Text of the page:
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Bio-oil production from the torrefied biomass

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3 Author(s)
Khumsak, O. ; Joint Grad. Sch. of Energy & Environ., King Mongkut''s Univ. of Technol. Thonburi Bangkok, Bangkok, Thailand ; Wattananoi, W. ; Worasuwannarak, N.

Biomass is an important source of renewable energy which is derived from the living mechanism such as photosynthesis of plant due to the lower contents of sulfur and nitrogen in the biomass. Pyrolysis is a technology that can directly produce a liquid fuel from biomass which can be readily stored or transported. However, many researches have reported the negative properties of the bio-oils compare with the conventional fuel oil. The undesirable properties of the bio-oils included low heating value, low pH value, incompatibility with conventional fuels, high viscosity, and chemical instability. These undesirable properties of the bio-oils are mainly brought about by the high oxygen content in the biomass. On the other hand, it is known that the oxygen content in the biomass could be reduced by the torrefaction at the temperatures below 300°C. So, in this study we try to upgrade the biomass first by torrefaction at the temperatures below 300°C. It was found that the oxygen content of Leucaena leucocephala decreased from 46.2 wt% to 36.7 wt% when torrefy at 303°C whereas the torrefied lecaena yields decreased with the increase in torrefaction temperature. Then, the torrefied leucaena will be pyrolysed at 550°C to produce bio-oils. The bio-ols were fractionated into light oil and heavy oil fractions which were analyzed by GC-MS to examine the effect of fraction on the bio-oils properties. It was found that the acetic acid and furans were decreased in light oil fraction with the increase in torrefaction temperature. The pH value of bio-oils was slightly increased that was consistent with decreasing of acetic acid in light oil fraction. These results indicated that torrefaction process could improve bio-oils properties prior pyrolysis process.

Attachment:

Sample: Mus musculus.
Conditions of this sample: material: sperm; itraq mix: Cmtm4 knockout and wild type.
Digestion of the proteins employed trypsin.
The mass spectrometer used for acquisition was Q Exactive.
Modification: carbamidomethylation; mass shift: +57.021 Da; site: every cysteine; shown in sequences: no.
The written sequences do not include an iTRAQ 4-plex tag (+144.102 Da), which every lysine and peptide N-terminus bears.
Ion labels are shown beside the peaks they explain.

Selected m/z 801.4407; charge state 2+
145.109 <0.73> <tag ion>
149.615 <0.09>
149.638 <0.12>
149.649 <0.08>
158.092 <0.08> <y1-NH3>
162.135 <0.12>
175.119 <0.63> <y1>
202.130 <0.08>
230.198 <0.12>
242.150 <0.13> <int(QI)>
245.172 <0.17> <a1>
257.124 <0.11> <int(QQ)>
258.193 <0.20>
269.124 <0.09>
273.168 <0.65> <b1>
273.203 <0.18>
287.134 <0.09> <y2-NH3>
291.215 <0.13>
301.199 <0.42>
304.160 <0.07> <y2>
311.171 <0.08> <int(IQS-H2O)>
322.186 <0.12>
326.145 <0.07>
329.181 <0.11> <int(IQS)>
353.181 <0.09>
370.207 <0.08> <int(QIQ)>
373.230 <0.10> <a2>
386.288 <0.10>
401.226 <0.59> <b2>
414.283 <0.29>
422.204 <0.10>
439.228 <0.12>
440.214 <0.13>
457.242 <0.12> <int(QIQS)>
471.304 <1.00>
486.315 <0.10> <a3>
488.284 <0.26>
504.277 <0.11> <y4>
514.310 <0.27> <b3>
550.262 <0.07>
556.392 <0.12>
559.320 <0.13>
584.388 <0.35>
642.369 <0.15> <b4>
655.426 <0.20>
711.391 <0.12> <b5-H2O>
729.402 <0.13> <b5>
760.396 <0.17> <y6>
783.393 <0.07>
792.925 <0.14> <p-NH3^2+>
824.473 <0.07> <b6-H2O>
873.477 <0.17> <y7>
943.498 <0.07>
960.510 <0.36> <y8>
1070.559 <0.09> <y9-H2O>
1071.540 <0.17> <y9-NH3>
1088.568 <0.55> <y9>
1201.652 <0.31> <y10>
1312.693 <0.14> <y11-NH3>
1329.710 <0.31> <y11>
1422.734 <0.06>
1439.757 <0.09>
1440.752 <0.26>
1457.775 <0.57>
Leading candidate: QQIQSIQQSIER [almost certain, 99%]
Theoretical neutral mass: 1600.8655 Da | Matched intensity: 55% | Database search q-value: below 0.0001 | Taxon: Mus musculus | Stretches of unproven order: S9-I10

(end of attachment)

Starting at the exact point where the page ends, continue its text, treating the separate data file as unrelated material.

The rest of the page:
Published in:

Clean Energy and Technology (CET), 2011 IEEE First Conference on

Date of Conference:

27-29 June 2011